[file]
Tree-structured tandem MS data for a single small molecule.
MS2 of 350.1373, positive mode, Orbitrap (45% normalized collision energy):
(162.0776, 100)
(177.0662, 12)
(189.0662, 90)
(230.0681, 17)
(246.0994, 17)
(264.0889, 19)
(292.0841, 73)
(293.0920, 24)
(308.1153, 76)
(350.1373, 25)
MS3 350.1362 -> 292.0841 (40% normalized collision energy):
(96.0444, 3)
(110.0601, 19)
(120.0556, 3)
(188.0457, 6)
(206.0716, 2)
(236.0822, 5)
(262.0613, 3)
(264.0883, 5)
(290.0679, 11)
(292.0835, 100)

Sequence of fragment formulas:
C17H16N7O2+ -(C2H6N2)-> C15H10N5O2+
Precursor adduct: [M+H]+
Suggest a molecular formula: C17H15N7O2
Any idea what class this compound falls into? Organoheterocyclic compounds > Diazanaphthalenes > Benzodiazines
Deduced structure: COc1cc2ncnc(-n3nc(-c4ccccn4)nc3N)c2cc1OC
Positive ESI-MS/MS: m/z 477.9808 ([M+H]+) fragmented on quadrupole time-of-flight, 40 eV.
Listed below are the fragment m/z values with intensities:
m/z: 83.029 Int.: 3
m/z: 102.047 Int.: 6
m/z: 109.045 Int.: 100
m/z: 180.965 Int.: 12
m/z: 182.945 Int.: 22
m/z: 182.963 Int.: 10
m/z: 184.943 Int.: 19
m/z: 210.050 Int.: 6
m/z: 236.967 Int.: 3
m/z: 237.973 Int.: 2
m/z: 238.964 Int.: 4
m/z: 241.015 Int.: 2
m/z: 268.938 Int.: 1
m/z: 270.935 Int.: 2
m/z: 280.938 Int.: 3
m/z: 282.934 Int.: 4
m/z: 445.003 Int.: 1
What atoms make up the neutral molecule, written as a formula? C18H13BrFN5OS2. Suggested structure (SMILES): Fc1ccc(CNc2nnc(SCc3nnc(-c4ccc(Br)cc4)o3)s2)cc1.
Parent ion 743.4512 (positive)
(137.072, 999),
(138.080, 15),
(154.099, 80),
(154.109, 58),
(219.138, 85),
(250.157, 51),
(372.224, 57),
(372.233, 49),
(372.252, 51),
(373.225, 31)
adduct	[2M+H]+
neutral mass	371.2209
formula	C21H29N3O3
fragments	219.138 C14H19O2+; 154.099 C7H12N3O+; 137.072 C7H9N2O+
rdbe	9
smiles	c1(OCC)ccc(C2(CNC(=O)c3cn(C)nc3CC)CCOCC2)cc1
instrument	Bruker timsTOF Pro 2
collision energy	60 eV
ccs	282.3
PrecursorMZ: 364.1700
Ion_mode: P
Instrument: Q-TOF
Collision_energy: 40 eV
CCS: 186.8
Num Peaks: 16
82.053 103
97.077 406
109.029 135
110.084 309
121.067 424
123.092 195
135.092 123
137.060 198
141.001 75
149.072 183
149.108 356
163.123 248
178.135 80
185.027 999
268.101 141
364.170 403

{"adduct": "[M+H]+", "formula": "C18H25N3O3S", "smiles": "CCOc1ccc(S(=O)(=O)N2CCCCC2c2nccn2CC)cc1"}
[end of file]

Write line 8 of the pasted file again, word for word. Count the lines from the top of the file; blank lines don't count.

(264.0889, 19)